The vue.js best practices for large scale applications, encourages to use the latest web standards and use Ecmascript 2015 (ES6) - either with browserify or with babel. Moreover, it suggests 2 github repositories with example of how to use it with each.

In order to Ecmascript 2015, I use this tools:

  • Browserify
  • Babel (with Babelify transform)
  • Partialify transform to load html files as js templates

Until writing this post, I had the chance of using few new Ecmascript 2015 features:

  • import for requiring modules
  • fat arrow => for binding functions with context
  • export for exposing relevant functions/objects
  • Object literals shorthand assignments, instead of someMethod: someMethod, just use someMethod, anotherMethod.

Still, I didn’t see the need to use the class object to define new objects. Currently, I find the revealing module pattern a much more readable and functional code than the class definition.

// github-user.js
module.exports = function GithubUser (user) {
	var octo;
	var octoUser;
	var service = {
		create,
		repos,
		orgs
	};
	activate();

	return service;

	// create, repos, orgs should be defined as functions here

Although I did use sourcemaps so I can debug and see the source code in devtools, I was surprised to find out that babel.js translates the import code into its own variable names, which than, prevents javascript scope variables unless you reference the variables in the code. i.e., this code:

import Octokat from 'octokat';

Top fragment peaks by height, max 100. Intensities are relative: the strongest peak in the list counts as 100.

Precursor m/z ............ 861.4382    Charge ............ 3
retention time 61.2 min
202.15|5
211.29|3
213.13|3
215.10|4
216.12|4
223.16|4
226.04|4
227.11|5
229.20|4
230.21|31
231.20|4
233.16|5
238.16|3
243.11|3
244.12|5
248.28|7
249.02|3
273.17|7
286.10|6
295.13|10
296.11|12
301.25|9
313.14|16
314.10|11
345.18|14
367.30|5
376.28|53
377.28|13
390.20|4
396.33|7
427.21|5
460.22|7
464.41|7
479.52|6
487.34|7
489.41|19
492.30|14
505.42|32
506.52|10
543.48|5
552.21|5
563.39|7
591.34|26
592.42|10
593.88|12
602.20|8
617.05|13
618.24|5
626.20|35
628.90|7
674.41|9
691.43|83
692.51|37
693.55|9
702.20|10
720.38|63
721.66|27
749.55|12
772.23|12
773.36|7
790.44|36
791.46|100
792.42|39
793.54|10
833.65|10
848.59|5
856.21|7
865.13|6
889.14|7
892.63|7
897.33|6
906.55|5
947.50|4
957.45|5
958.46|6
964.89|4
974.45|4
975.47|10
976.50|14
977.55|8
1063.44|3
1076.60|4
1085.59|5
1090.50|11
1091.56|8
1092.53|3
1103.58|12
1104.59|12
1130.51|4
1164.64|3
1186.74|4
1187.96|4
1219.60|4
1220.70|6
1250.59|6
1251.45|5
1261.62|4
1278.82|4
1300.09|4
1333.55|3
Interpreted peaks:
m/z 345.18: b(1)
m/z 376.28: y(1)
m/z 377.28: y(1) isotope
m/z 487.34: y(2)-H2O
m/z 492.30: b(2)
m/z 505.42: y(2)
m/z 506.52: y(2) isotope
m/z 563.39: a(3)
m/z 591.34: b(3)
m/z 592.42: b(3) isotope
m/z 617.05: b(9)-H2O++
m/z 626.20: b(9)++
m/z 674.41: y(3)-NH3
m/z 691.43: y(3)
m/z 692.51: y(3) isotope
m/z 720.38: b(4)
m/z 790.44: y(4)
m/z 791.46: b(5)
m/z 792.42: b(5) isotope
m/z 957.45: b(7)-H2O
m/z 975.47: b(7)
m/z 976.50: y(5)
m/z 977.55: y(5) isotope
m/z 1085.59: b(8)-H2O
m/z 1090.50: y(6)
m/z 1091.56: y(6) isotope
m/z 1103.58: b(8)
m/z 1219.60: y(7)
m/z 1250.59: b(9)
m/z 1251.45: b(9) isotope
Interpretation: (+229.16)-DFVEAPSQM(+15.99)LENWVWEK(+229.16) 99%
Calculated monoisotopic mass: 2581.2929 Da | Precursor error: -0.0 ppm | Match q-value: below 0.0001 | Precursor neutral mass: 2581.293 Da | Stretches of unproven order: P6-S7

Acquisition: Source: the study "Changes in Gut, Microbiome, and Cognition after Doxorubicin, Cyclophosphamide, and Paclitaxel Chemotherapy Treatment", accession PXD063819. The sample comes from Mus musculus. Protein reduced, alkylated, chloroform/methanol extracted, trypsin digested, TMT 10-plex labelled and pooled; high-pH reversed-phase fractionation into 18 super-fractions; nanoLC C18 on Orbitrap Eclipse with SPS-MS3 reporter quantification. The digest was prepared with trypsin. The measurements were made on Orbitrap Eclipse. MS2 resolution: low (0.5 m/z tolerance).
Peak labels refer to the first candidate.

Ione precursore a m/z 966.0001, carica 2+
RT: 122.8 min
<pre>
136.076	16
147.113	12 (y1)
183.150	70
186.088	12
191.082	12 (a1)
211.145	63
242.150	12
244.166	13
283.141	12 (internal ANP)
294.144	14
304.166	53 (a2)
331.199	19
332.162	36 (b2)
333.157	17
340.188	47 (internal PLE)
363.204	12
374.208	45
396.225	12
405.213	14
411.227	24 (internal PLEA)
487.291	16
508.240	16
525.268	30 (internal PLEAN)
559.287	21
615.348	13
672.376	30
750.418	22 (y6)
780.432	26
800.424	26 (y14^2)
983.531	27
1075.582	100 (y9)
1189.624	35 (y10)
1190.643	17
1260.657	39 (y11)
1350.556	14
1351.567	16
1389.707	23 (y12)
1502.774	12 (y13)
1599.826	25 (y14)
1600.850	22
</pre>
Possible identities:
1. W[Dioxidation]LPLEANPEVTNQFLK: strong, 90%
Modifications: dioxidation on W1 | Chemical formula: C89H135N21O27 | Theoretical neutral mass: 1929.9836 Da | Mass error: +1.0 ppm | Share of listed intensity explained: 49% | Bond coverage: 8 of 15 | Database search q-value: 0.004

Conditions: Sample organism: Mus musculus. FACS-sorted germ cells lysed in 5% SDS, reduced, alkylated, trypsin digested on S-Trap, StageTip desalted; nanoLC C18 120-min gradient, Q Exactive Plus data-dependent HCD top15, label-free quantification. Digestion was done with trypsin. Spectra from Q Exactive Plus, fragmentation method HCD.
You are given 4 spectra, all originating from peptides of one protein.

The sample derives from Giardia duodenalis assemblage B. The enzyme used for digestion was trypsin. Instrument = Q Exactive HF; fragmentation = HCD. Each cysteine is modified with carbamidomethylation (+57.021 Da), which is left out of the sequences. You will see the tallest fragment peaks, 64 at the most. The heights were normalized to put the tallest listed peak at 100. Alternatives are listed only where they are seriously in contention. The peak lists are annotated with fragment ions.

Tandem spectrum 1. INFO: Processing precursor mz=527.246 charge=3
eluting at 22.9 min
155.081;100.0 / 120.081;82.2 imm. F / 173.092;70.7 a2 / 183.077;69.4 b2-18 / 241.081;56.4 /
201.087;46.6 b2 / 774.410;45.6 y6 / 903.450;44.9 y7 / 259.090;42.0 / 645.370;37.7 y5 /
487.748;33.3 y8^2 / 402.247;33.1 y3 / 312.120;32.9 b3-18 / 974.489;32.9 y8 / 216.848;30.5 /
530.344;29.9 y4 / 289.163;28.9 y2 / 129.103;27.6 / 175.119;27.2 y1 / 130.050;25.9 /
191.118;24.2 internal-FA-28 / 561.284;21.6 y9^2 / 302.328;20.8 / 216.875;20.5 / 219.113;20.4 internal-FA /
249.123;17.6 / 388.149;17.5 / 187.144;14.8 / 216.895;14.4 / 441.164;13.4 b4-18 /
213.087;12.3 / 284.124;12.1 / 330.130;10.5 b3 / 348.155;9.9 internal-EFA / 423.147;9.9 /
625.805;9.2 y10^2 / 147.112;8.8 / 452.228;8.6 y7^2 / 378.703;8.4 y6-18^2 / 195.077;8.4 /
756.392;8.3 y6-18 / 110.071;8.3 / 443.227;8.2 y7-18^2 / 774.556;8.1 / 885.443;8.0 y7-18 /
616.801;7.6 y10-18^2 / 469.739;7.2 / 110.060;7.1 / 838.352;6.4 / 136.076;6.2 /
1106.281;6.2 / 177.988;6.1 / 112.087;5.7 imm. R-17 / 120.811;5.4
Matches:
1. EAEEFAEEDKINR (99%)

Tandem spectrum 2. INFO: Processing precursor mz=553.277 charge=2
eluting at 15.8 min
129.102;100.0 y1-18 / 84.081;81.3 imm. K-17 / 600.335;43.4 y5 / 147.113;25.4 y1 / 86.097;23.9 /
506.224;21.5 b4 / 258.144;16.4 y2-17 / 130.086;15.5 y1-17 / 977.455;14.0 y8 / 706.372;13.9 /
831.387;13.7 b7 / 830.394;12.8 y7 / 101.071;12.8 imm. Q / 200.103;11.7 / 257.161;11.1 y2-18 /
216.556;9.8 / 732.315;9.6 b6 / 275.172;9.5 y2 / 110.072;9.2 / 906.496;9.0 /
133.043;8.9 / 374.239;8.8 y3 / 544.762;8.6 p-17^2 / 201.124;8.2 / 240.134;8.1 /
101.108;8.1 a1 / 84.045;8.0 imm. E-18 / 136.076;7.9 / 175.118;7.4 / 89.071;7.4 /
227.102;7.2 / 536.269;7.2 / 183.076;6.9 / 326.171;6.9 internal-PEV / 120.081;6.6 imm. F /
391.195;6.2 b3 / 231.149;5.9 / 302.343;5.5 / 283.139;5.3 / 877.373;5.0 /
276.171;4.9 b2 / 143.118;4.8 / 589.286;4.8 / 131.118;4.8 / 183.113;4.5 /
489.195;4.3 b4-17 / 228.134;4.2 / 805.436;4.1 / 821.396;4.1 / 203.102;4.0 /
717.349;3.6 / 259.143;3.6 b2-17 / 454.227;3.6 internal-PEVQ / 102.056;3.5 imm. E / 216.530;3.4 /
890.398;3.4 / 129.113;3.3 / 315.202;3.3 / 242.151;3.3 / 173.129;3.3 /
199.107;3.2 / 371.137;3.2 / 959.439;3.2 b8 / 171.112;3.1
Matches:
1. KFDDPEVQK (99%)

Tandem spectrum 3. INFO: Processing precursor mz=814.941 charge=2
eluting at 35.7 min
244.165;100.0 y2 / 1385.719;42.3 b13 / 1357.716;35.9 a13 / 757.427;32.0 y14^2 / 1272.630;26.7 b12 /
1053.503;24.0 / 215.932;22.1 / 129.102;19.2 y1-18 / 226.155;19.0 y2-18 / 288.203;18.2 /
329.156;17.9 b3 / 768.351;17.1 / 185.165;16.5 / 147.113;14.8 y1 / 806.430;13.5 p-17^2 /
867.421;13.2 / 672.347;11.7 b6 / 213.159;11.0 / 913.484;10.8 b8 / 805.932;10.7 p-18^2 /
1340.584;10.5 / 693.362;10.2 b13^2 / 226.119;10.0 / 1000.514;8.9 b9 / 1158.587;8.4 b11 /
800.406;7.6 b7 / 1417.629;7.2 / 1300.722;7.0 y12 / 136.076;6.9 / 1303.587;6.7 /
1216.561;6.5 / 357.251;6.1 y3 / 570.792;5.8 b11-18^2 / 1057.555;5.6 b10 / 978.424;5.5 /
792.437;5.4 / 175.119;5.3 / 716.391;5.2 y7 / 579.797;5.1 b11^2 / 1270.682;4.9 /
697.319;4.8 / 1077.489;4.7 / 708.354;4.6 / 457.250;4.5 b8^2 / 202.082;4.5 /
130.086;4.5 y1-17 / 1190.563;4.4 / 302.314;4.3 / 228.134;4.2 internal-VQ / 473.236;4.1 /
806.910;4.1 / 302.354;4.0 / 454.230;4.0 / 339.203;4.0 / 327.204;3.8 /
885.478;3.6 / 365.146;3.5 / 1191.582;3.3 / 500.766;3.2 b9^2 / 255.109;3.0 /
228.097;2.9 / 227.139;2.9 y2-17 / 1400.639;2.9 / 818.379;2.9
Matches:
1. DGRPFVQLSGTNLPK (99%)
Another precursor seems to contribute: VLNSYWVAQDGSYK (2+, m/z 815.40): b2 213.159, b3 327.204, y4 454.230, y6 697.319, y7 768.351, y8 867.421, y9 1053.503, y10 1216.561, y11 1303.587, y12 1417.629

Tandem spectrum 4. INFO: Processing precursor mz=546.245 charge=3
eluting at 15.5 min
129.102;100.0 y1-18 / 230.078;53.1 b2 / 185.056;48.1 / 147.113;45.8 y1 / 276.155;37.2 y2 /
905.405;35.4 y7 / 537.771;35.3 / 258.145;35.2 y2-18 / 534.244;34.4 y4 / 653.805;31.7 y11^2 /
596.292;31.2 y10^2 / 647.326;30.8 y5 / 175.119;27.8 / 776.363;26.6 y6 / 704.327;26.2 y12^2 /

translates to this:

var _octokat = require('octokat');

var _octokat2 = _interopRequireDefault(_octokat);

I was expecting Octokat to be available in this scope while debugging in devtools, but it doesn’t. Disappointment.

CSS Framework - Google Material Design Lite

As for css framework, I decided to experiment with the Google’s material design framework (aka mdl).
At the time, the library had out of the box, most of the basic ui components as well as few enhanced ones.

Moreover, a dashboard app template has been provided from the to website (along with other blog & website templates) and the components examples could be easily used by copy & paste.
Some of the components can be interact with a javascript api (i.e, Progress Bar) - however, the premise is that you can just use it by linking a css and a js file.

While I really wanted to experiment with mdl, I also wanted to use its css sass source code. Currently, the mdl package doesn’t include the source but rather only the css files. In order to customise the colors, you should use their web based customise service which can be found in the website.

The tabs component is a great example for a drop-in component that just works - no need for js initialization.

A fact that came as a surprise during the day was that the mdl library doesn’t play nicely and out of the box with dynamic dom manipulation. Meaning, if a certain mdl component is added through js after the first page load (and after the material.js has been executed), the component might not be initialized with the mdl style and functional behaviour.
The mdl’s getting started section does address this behaviour, and in order to apply the components style and functional behaviour, you need to execute mdl’s initializer each time for each element or as I did, for all elements in the page within the user-story.js i.e:

addScenario: function () {
	this.story.scenarios.push(UserStoryFactory.scenario());
	setTimeout(function () {
		// get mdl to upgrade all the newly added mdl elements in the page
		componentHandler.upgradeAllRegistered();
	}, 200)
}

Summary & Verdict

Overall, this time, the fuseday was quite productive. The ‘eggroll’ editor is far from being prefect or finished, however, you can fork the eggroll repo, switch to the es2015 branch, and after npm install, run npm start to try it - so you can expect seeing the user story that you wrote in the relevant repository that you chose (within ‘tests’ directory).

You can try a demo of eggroll editor as well.

As for the next js project, I can recommend using vue.js as the view layer (with commonjs standard code) instead of React or angularjs.